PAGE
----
Stettler’s fifth graders score big in science fair

Stettler Elementary School fifth graders achieved spectacular results at the Central Alberta Regional Science Fair

Authors of successful results at the Central Alberta Regional Science Fair: Back row (l to r): Cassidy UnKauf

Authors of successful results at the Central Alberta Regional Science Fair: Back row (l to r): Cassidy UnKauf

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Stettler Elementary School fifth graders achieved spectacular results at the Central Alberta Regional Science Fair (CARSF) on Friday and Saturday, April 11 and 12, at the Bower Place Mall in Red Deer. They won a gold medal, two silver medals, four bronze medals, and certificates, as well as other prizes.

The students competed in the grade 5/6 category, and had seven of the top 12 projects.

“We are proud of our students’ excellent results. They were competing against a total of 26 projects that were the best from across central Alberta,” said grade 5 science teacher, Rob Howell. “Our students successfully competed against many students a grade ahead of them. Their adherence to the scientific method, and their effective use of technology allowed them to compete at such a high level.”

Howell was speaking on behalf of fellow Grade 5 science teachers Carmen Fox, Bonnie Lynn, and Stefan Olafson.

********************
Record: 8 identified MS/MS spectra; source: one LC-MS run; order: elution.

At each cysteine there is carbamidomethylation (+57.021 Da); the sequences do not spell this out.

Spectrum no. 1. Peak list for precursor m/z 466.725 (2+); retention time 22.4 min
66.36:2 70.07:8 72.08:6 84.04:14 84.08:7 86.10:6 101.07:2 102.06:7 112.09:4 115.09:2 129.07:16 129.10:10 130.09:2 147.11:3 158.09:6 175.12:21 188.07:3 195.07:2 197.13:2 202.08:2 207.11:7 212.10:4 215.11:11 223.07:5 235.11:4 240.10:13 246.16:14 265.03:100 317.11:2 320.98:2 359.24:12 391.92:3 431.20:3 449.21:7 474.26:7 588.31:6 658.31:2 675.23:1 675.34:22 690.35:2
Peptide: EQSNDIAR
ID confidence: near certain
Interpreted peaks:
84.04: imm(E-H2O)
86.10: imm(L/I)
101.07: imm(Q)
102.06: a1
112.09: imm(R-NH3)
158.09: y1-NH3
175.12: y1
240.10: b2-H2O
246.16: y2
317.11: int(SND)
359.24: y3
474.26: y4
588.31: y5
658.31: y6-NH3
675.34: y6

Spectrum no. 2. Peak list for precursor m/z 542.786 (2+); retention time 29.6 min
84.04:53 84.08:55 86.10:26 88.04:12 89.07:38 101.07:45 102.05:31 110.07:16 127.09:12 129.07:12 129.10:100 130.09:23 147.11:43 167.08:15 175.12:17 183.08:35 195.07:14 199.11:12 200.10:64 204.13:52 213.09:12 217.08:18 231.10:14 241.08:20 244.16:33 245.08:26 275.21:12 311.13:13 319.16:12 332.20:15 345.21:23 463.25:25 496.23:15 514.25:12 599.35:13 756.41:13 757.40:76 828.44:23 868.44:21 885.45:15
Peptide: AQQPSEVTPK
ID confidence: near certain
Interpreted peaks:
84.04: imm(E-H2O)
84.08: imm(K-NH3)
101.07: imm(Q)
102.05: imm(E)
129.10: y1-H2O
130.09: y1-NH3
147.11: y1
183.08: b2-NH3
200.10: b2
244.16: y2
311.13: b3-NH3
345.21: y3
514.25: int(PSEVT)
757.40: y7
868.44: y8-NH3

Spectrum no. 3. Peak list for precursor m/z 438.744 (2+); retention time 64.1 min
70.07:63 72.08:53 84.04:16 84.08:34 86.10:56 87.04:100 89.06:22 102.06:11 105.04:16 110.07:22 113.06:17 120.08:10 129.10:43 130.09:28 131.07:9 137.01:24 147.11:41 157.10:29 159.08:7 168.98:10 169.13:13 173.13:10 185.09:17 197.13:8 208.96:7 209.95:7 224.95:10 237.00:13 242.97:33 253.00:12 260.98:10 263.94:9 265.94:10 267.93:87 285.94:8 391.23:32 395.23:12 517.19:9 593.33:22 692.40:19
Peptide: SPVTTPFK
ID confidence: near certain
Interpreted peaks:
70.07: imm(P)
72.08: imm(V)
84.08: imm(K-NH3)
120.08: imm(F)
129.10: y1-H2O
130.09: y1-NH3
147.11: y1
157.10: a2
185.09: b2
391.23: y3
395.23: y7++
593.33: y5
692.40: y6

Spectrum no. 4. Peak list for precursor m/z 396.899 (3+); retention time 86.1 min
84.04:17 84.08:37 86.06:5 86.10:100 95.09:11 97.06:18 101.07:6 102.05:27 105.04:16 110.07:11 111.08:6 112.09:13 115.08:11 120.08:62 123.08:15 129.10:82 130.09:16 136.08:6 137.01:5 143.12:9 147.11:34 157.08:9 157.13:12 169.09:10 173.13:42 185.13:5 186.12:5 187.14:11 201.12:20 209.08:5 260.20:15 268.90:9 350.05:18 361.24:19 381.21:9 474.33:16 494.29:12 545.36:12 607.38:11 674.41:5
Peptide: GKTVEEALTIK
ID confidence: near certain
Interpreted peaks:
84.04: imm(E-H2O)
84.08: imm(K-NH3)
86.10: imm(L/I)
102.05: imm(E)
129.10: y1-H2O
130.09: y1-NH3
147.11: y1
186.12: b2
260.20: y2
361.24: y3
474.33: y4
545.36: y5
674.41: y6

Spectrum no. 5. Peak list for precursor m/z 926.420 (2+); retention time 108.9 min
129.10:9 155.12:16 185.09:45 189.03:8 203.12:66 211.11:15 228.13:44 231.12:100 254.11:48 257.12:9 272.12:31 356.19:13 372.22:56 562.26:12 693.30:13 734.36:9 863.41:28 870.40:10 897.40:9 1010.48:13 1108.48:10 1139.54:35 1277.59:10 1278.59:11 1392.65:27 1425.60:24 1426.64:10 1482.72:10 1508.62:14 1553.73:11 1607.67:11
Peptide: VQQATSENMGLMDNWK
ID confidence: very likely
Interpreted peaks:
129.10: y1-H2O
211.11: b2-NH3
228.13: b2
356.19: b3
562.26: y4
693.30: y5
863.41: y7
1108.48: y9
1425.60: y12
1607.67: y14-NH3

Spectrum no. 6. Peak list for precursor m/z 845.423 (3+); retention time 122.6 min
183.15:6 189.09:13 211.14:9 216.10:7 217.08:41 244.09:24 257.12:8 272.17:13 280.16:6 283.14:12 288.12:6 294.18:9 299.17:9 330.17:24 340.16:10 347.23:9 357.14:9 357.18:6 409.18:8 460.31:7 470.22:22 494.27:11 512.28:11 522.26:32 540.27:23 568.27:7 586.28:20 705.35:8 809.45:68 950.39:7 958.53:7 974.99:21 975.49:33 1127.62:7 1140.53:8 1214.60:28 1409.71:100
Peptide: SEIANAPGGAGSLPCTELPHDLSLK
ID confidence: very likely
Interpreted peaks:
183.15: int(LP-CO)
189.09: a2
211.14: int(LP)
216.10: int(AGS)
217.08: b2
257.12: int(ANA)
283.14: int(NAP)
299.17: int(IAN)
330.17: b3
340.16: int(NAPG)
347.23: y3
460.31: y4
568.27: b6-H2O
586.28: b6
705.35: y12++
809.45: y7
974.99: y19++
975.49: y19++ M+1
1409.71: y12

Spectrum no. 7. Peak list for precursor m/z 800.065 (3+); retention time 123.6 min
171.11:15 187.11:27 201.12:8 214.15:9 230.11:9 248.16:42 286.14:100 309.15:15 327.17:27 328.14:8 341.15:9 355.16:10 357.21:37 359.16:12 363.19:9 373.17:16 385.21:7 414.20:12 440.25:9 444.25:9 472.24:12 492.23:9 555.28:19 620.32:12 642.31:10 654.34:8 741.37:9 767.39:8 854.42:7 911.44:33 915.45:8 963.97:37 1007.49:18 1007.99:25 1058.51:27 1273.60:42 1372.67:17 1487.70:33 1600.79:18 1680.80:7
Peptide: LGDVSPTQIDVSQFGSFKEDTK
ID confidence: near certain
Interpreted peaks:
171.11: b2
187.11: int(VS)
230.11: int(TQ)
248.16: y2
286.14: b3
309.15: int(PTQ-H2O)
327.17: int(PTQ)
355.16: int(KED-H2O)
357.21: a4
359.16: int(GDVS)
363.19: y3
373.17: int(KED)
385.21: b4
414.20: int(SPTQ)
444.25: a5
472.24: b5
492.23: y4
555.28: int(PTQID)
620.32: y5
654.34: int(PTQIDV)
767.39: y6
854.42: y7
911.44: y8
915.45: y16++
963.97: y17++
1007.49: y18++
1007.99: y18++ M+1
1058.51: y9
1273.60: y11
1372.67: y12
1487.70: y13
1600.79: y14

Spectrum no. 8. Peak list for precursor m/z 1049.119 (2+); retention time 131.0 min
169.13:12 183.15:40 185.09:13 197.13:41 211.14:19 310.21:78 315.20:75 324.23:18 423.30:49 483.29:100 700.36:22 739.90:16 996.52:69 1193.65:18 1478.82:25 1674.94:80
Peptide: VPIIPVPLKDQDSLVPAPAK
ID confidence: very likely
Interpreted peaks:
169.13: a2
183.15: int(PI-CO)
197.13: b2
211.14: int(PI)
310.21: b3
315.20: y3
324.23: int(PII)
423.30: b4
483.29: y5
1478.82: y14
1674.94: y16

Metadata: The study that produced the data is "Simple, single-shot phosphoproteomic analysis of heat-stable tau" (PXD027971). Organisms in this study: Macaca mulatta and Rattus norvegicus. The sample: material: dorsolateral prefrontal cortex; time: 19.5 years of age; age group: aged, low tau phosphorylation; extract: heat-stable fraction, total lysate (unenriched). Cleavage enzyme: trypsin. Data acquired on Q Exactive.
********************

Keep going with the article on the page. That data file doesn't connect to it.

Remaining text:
Faith Shuckburgh won a gold medal, a certificate, and an award from the Red Deer River Naturalists for her project on “Five seconds to a stomach ache.” She grew bacterial cultures from food that had fallen on the floor.

Hailie Ripley and Jenna Vowles won silver medals, certificates, and $50.00 each from the Association of Professional Engineers, Geologists, and Geophysicists of Alberta (APEGGA) for their project on “Brawny Bridges.

Rylee Frank and Katie Satre won silver medals and certificates for their project on “Cool mint.”

Winning bronze medals and certificates were Jaden Norman and Chloe Strohschein for their project on “Water effects”; Elisa Collard and Emma Werbowesky for “Who wants popcorn?”; Nicholas Deaver for “Sports drinks: Are they worth it?”; and Cassidy UnKauf and Hanna Moon for “Stormy tsunamis.”

Kyla Johnston and Carly Jones won an award from the Red Deer River Naturalists for their project on “Melting ice.”

“Students integrated knowledge from all core subjects to create their project. They then had to analyze what the information and data they collected meant to reach conclusions that had practical applications to society,” Howell said.

“We were pleased as staff to see the passion our students showed in completing their projects. The skills they have learned will serve them well as they progress through life.”